6. Toni

    Sorry Rey – you seem to be trying to answer your own questions, except when you get angry about the possibility I might be Calvinist. Was there something you were actually trying to ask, that my poor old brain can’t seem to see?

  7. rey

    “Anyway, in my view ‘heresy’ in the strictest sense is a belief that deviates from the ecumenical creeds of the first five centuries (Niceno-Constantinopolitan, etc). “

    So that be just the so-called apostles’ creed and the Nicene creed, right? or would you also include the Athanasian creed?

    “Was there something you were actually trying to ask, that my poor old brain can’t seem to see?”

    I guess I was just hinting at the question on the Athanasian creed because according to that creed, subordinationism which is clearly scriptural (per John 14:28) would be heresy, since this creed affirms that “the whole three persons are coequal” whereas subordinationism recognizes that Jesus says “My Father is greater than I.”

    Furthermore, I think its a bit arrogant to say “He therefore that will be saved must thus think of the Trinity” as if you have the one and only one explanation of this complex doctrine which alone can save and then to assert “This is the catholic faith, which except a man believe faithfully he cannot be saved.” So unless I buy into an unscriptural version of the Trinity which makes the Father and Son absolutely 100% equal I can’t be saved? Rubbish.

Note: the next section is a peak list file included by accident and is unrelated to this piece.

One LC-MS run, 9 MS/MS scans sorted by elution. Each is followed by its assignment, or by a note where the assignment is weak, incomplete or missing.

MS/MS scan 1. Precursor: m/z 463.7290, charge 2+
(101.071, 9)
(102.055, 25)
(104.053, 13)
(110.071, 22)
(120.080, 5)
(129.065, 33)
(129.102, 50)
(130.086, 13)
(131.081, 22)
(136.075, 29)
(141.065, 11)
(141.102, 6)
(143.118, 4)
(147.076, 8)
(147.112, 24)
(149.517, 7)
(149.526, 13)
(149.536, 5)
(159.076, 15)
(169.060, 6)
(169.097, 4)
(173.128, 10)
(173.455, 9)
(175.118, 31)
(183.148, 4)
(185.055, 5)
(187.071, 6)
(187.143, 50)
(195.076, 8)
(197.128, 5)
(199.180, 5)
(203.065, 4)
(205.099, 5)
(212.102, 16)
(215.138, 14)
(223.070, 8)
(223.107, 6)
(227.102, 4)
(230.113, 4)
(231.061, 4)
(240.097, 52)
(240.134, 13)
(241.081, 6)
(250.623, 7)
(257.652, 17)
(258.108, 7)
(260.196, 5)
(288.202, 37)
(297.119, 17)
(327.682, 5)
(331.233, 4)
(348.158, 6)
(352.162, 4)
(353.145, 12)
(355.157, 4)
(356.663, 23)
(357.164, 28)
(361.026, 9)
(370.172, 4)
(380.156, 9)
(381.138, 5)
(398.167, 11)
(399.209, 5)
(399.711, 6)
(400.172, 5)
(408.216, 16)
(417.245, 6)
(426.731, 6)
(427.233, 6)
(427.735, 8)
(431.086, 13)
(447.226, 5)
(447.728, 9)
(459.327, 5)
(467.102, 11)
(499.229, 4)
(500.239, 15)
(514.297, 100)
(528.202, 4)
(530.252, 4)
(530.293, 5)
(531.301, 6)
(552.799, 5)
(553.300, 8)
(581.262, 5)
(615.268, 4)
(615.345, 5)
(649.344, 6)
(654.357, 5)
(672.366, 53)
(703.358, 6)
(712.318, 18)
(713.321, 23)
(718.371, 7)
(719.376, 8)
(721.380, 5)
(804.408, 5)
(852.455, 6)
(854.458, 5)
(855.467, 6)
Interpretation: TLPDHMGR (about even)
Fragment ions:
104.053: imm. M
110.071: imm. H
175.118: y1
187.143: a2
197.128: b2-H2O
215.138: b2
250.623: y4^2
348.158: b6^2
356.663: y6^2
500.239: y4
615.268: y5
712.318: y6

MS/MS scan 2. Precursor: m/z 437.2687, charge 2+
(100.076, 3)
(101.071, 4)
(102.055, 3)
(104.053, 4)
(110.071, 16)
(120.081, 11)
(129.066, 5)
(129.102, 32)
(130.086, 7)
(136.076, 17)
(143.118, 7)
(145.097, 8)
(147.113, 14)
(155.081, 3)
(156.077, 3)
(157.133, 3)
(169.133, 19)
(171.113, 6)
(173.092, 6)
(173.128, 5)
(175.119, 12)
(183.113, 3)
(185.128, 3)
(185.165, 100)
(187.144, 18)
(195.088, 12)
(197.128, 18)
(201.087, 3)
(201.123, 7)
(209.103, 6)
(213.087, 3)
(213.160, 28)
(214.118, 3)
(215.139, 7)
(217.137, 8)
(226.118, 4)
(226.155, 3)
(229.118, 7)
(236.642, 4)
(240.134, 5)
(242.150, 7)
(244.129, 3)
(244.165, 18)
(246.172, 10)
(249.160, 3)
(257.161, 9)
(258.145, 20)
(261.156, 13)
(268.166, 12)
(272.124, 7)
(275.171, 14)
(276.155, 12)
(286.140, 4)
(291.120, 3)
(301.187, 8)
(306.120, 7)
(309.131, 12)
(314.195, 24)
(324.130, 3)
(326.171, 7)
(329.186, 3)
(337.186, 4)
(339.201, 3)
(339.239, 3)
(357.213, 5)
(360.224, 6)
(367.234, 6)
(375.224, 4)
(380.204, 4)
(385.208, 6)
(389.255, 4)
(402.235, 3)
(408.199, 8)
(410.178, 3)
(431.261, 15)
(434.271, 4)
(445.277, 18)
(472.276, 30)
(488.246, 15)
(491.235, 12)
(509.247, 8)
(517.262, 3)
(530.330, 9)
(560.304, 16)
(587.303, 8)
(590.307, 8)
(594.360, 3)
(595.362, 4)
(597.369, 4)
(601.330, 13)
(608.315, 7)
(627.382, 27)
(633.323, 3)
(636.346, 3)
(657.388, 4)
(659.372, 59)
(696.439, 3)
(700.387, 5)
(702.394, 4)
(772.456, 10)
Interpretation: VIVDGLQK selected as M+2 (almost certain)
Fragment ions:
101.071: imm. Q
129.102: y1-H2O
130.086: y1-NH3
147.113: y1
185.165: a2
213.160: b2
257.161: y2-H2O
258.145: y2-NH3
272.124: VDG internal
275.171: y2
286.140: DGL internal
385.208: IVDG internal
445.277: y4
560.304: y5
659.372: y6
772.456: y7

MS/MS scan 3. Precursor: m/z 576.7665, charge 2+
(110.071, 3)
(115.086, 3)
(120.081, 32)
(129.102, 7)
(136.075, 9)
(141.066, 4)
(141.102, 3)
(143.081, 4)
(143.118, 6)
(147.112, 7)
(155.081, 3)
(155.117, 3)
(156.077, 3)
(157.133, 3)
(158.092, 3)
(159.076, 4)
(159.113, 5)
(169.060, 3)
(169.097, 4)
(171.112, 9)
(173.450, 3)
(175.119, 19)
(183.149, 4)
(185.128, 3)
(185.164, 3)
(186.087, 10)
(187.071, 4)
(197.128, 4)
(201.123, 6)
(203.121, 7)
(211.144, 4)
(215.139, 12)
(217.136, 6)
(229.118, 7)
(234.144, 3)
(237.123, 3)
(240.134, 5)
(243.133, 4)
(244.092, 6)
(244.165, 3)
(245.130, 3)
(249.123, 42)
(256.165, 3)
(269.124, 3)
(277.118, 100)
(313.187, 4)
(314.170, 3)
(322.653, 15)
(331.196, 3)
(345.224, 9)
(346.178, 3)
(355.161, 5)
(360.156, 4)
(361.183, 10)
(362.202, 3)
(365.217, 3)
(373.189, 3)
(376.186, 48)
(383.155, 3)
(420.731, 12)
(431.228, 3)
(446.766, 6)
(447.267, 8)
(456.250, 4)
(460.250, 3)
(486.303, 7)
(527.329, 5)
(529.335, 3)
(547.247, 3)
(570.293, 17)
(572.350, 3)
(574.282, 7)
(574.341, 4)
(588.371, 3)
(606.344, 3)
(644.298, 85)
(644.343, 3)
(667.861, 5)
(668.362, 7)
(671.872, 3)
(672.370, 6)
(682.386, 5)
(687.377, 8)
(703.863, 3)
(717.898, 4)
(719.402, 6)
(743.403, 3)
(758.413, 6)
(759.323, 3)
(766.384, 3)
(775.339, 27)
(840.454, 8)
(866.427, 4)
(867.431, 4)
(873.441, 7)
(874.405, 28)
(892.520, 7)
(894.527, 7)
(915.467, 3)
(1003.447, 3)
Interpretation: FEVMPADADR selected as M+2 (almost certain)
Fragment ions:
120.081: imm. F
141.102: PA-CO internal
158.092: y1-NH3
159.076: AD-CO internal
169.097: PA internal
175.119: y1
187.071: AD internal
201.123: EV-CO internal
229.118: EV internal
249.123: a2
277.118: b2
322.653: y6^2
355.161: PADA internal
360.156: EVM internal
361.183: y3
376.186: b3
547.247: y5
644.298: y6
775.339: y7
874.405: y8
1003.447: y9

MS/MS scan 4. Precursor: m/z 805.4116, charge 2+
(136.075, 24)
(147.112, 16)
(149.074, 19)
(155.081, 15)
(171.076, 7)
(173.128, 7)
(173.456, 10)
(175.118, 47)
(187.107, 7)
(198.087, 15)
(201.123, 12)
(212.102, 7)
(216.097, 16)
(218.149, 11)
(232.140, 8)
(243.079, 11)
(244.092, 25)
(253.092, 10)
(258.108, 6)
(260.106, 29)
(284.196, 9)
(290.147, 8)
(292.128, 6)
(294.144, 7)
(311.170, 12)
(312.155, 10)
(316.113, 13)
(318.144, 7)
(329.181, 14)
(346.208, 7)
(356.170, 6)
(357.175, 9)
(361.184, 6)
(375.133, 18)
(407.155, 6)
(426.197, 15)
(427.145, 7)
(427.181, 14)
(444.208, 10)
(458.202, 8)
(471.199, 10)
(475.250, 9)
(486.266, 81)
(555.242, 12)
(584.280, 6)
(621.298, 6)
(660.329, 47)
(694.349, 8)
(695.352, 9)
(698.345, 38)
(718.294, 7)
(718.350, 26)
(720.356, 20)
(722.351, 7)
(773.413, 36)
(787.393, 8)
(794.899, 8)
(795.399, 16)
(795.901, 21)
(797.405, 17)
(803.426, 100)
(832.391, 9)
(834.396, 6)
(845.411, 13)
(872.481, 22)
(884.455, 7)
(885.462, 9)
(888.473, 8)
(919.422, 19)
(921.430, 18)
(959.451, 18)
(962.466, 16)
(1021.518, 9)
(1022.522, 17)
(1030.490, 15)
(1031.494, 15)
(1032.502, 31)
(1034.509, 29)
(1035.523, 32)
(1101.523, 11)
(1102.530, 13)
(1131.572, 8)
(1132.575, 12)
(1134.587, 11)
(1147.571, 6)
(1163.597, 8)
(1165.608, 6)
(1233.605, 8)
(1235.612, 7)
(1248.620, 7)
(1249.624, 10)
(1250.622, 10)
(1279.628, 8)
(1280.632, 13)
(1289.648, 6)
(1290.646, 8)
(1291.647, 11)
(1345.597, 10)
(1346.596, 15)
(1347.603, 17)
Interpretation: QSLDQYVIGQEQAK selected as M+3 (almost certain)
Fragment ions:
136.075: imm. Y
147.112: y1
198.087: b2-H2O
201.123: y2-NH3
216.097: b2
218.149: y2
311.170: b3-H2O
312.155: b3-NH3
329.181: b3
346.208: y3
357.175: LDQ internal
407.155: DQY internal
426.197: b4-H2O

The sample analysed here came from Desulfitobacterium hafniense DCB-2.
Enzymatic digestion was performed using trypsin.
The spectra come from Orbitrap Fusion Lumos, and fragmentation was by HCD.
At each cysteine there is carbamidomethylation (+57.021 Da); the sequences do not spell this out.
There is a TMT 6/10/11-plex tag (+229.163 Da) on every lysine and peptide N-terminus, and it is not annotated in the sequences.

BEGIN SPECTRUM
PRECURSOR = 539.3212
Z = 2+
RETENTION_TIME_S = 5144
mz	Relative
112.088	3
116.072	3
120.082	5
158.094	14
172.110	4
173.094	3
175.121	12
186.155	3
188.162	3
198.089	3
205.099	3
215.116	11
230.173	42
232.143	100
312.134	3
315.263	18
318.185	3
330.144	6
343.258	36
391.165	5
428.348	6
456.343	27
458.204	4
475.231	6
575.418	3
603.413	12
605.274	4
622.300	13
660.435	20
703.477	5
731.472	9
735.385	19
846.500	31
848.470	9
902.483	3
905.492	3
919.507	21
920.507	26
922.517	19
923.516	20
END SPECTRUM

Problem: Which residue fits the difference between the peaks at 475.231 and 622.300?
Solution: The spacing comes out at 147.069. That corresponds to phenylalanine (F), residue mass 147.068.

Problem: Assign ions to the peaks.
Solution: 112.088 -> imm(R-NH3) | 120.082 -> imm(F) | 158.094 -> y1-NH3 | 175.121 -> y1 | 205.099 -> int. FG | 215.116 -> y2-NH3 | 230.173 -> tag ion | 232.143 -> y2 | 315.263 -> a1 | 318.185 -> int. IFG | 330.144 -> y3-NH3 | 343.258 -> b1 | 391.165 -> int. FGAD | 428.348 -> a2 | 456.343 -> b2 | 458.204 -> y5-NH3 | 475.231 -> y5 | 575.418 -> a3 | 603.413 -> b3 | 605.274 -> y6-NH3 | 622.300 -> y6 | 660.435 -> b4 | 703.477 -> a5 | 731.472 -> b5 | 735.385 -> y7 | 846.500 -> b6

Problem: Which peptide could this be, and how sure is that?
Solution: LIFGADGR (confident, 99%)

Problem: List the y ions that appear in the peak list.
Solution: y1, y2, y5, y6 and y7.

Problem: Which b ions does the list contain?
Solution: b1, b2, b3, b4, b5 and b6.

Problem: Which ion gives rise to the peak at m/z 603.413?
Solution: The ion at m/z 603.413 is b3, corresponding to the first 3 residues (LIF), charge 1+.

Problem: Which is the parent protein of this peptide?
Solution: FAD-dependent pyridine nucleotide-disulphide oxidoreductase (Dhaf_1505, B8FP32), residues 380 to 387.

8. Andrew

    Rey makes a good point, that what defines “orthodox” depends on who dominates the conversation. Martin Luther was a heretic and excommunicated; now his followers (broadly speaking, all of protestantism) view his actions as brave steps to counter Catholicism’s ‘heresy’.

    I like George Lindbeck’s proposal that doctrines are a grammar — they structure a particular community’s discourse. Grammar structures and focuses a language, but it isn’t the sole point of language. Doctrines guide and structure the conversation about God, Jesus, etc. but there is a flexibility, room for diversity and growth. We are all only ever interpreting and striving for truth, but never arriving….

  9. Marc Post author

    I’d say in some respects the term “heresy” became meaningless after the Protestant Reformation.

    Toni: Interestingly, many people feel the story of the adulteress doesn’t seem to fit the context. I don’t feel the same way.